When founders attend my Controlling & KPI Workshop, I ask them in advance what they understand by the term controlling. As a rule, the terms KPIs, business plan, turnover, liquidity, cash flow and, with a wink, of course, the term control come up. These statements are only partially correct. Controlling is neither boring nor is it only concerned with numbers, Excel tables or diagrams that are difficult to understand.
With the help of controlling, start-ups receive valuable information:
- About your liquidity: Your bank account does not show the real picture of your liquid assets. Some things, such as tax payments, supplier liabilities and, depending on the legal form, your income, are paid with a time lag. Accordingly, the money in your bank account is not necessarily fully at your disposal.
- About your sales reporting: With which products do you earn your first money? How high is the turnover and contribution margin per product group? Which services are particularly well received by your customers and which not so well?
- About your cost and revenue reporting: Here, a simple cost type and cost center structure can be set up with the help of your tax advisor's financial statements. With this information you can build up your budget plans, which you ultimately also need for your investors.
- Your customer reporting: With which customers do you earn how much money? Is there a cluster risk, i.e. a high dependency on a few customers? How long do your customer relationships last and are your customers satisfied with your service?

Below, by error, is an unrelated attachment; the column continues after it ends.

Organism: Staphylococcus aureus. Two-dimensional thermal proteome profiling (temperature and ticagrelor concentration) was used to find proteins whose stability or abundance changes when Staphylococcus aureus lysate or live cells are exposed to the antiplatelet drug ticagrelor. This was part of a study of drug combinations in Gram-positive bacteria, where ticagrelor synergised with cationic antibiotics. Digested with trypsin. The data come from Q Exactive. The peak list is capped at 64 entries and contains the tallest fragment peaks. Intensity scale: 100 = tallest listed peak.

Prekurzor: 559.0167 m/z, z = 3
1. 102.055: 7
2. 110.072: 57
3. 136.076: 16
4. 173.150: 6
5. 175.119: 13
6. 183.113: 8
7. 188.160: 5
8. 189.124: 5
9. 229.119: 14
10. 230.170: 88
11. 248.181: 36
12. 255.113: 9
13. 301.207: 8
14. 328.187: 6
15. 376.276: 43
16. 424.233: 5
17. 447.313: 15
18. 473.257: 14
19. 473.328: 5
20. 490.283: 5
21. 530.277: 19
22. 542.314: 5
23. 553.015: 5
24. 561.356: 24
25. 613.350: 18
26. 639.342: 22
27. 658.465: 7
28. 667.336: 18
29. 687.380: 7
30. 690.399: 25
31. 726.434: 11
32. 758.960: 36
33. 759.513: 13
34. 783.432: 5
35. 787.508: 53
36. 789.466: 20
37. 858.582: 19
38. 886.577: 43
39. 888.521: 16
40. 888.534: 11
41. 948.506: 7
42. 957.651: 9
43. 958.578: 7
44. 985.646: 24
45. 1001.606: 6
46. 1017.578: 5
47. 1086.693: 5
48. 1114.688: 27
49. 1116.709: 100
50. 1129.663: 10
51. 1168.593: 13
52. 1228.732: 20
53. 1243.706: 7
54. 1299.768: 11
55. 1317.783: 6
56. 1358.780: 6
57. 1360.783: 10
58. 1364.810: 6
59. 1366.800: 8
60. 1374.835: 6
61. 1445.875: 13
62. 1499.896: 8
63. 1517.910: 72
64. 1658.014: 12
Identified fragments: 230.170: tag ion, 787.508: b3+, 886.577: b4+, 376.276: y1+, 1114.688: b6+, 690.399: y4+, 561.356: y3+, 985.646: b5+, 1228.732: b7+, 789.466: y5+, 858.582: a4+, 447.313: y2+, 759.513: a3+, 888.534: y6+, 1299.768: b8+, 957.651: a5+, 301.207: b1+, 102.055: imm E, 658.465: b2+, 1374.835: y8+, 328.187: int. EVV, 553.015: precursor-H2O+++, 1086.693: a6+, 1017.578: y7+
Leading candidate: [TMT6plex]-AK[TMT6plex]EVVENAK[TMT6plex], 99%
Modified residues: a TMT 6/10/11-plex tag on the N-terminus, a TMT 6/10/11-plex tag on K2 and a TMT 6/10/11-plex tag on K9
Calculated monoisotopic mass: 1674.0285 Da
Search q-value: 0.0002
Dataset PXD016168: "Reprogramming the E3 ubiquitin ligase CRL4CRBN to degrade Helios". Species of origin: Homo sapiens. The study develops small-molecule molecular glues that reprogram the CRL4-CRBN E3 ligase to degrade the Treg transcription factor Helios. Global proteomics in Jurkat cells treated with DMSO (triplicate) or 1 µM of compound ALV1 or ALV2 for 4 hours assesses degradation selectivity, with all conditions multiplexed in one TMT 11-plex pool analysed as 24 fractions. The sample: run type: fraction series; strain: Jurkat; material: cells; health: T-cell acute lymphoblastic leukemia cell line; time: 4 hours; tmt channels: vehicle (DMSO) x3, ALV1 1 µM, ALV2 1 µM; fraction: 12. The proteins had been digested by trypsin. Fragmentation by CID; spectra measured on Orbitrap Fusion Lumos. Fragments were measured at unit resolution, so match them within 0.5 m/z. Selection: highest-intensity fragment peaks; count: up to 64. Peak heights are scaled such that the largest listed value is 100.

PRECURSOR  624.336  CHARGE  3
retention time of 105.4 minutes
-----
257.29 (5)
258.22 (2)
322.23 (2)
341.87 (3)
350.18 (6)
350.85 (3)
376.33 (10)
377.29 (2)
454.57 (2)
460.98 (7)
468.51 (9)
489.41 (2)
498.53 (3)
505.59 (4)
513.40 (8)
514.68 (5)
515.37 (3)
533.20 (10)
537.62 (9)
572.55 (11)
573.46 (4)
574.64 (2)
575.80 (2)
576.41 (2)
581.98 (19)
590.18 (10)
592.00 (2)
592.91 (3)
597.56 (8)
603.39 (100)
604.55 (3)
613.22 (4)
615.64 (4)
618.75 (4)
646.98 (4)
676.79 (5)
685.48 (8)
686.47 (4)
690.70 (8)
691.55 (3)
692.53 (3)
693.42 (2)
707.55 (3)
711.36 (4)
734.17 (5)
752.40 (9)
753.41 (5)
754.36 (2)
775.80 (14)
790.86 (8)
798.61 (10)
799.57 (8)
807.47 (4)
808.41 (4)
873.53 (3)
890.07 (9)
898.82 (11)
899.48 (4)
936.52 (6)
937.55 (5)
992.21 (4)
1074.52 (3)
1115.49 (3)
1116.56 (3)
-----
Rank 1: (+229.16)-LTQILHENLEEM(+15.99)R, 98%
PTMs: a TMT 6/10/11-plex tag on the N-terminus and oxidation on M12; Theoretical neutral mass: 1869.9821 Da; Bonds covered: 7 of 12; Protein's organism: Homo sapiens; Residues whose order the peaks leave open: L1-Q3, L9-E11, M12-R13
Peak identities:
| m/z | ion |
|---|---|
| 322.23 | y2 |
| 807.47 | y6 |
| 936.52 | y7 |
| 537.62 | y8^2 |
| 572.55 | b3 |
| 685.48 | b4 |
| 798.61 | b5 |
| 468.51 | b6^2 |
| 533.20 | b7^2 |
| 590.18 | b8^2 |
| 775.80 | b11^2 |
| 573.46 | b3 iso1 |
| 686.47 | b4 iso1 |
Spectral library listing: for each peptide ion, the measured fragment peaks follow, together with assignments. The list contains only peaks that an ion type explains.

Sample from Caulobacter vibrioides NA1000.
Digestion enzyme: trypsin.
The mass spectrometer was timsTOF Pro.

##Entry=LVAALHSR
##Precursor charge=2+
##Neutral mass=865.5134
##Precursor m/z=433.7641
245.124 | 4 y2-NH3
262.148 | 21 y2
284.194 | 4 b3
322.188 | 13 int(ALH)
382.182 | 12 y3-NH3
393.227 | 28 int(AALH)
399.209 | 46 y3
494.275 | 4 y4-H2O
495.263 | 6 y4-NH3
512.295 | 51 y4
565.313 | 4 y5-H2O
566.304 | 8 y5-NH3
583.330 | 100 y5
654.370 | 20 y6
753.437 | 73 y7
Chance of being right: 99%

- Investor reporting: Your investors want to know if you are serious before they give you their money. And the best way to prove that is with numbers. With the help of numbers you tell the story your investors want to hear.
Controlling can be divided into different categories or areas. The most common is the division into operational and strategic controlling. These complicated sounding terms are very simple with regards to content. As soon as you start dealing with your business idea, you are already in the middle of strategic controlling.
Without consciously using the term, you are dealing with strategic topics, such as
- product development
- the sales markets in which you want to offer your products
- customer and competitor analysis
- the development of a scalable growth strategy
- the establishment of business processes, etc.
Effective controlling is as exciting as a thriller and may inspire, because it provides many answers to the following strategic questions.
- What does your company stand for, what are your particular strengths?
- What problems does your start-up solve and what can you do better than the competition?
- How big is your market and what market share do you want to achieve by when?
- Why is your team in particular able to successfully position itself in the market and master the challenge?
- Who are your customers and what are they interested in? Are there synergies with other products?
- Which marketing measures will you use for customer acquisition?
- Which KPIs do you want to use to manage your business and which data sources are necessary for this?